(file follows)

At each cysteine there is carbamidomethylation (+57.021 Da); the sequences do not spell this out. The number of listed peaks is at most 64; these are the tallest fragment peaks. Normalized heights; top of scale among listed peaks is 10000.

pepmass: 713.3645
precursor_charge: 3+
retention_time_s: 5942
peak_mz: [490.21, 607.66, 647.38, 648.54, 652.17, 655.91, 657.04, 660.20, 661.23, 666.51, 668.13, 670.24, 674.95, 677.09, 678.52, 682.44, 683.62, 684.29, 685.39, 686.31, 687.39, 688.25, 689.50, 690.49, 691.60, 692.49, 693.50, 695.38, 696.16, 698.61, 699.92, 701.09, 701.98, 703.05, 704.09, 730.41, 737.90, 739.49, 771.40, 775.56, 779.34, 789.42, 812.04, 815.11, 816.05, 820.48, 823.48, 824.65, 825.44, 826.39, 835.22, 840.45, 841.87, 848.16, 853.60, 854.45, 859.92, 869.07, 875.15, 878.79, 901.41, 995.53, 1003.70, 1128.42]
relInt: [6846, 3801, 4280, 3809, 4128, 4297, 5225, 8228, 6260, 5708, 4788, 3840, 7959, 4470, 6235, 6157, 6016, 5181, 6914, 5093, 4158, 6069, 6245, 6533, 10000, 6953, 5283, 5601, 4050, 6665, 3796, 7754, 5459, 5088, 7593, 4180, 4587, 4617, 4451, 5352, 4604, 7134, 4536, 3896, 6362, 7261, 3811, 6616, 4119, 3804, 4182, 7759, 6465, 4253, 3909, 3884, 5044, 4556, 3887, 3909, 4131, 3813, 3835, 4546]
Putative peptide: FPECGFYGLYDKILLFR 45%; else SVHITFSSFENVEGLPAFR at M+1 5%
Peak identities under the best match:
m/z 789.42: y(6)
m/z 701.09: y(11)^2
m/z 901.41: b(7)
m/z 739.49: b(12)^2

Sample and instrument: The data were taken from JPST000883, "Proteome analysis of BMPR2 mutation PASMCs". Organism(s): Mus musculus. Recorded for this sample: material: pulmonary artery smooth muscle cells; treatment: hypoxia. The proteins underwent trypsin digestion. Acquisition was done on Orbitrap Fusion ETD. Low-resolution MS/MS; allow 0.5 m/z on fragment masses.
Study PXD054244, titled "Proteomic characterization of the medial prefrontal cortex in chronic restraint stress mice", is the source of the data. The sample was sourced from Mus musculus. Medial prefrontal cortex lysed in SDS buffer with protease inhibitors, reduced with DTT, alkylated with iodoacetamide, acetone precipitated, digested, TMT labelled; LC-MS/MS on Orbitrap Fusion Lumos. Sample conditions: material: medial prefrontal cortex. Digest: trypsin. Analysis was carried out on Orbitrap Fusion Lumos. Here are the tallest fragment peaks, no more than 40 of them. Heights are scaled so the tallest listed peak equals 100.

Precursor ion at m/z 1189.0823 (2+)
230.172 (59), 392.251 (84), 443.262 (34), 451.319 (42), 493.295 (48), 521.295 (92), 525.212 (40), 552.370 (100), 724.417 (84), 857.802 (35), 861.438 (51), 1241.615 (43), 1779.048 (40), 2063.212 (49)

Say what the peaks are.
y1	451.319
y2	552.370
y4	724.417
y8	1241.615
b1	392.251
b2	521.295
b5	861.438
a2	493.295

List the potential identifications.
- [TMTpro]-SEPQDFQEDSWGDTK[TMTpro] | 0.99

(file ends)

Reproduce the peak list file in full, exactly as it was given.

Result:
At each cysteine there is carbamidomethylation (+57.021 Da); the sequences do not spell this out. The number of listed peaks is at most 64; these are the tallest fragment peaks. Normalized heights; top of scale among listed peaks is 10000.

pepmass: 713.3645
precursor_charge: 3+
retention_time_s: 5942
peak_mz: [490.21, 607.66, 647.38, 648.54, 652.17, 655.91, 657.04, 660.20, 661.23, 666.51, 668.13, 670.24, 674.95, 677.09, 678.52, 682.44, 683.62, 684.29, 685.39, 686.31, 687.39, 688.25, 689.50, 690.49, 691.60, 692.49, 693.50, 695.38, 696.16, 698.61, 699.92, 701.09, 701.98, 703.05, 704.09, 730.41, 737.90, 739.49, 771.40, 775.56, 779.34, 789.42, 812.04, 815.11, 816.05, 820.48, 823.48, 824.65, 825.44, 826.39, 835.22, 840.45, 841.87, 848.16, 853.60, 854.45, 859.92, 869.07, 875.15, 878.79, 901.41, 995.53, 1003.70, 1128.42]
relInt: [6846, 3801, 4280, 3809, 4128, 4297, 5225, 8228, 6260, 5708, 4788, 3840, 7959, 4470, 6235, 6157, 6016, 5181, 6914, 5093, 4158, 6069, 6245, 6533, 10000, 6953, 5283, 5601, 4050, 6665, 3796, 7754, 5459, 5088, 7593, 4180, 4587, 4617, 4451, 5352, 4604, 7134, 4536, 3896, 6362, 7261, 3811, 6616, 4119, 3804, 4182, 7759, 6465, 4253, 3909, 3884, 5044, 4556, 3887, 3909, 4131, 3813, 3835, 4546]
Putative peptide: FPECGFYGLYDKILLFR 45%; else SVHITFSSFENVEGLPAFR at M+1 5%
Peak identities under the best match:
m/z 789.42: y(6)
m/z 701.09: y(11)^2
m/z 901.41: b(7)
m/z 739.49: b(12)^2

Sample and instrument: The data were taken from JPST000883, "Proteome analysis of BMPR2 mutation PASMCs". Organism(s): Mus musculus. Recorded for this sample: material: pulmonary artery smooth muscle cells; treatment: hypoxia. The proteins underwent trypsin digestion. Acquisition was done on Orbitrap Fusion ETD. Low-resolution MS/MS; allow 0.5 m/z on fragment masses.
Study PXD054244, titled "Proteomic characterization of the medial prefrontal cortex in chronic restraint stress mice", is the source of the data. The sample was sourced from Mus musculus. Medial prefrontal cortex lysed in SDS buffer with protease inhibitors, reduced with DTT, alkylated with iodoacetamide, acetone precipitated, digested, TMT labelled; LC-MS/MS on Orbitrap Fusion Lumos. Sample conditions: material: medial prefrontal cortex. Digest: trypsin. Analysis was carried out on Orbitrap Fusion Lumos. Here are the tallest fragment peaks, no more than 40 of them. Heights are scaled so the tallest listed peak equals 100.

Precursor ion at m/z 1189.0823 (2+)
230.172 (59), 392.251 (84), 443.262 (34), 451.319 (42), 493.295 (48), 521.295 (92), 525.212 (40), 552.370 (100), 724.417 (84), 857.802 (35), 861.438 (51), 1241.615 (43), 1779.048 (40), 2063.212 (49)

Say what the peaks are.
y1	451.319
y2	552.370
y4	724.417
y8	1241.615
b1	392.251
b2	521.295
b5	861.438
a2	493.295

List the potential identifications.
- [TMTpro]-SEPQDFQEDSWGDTK[TMTpro] | 0.99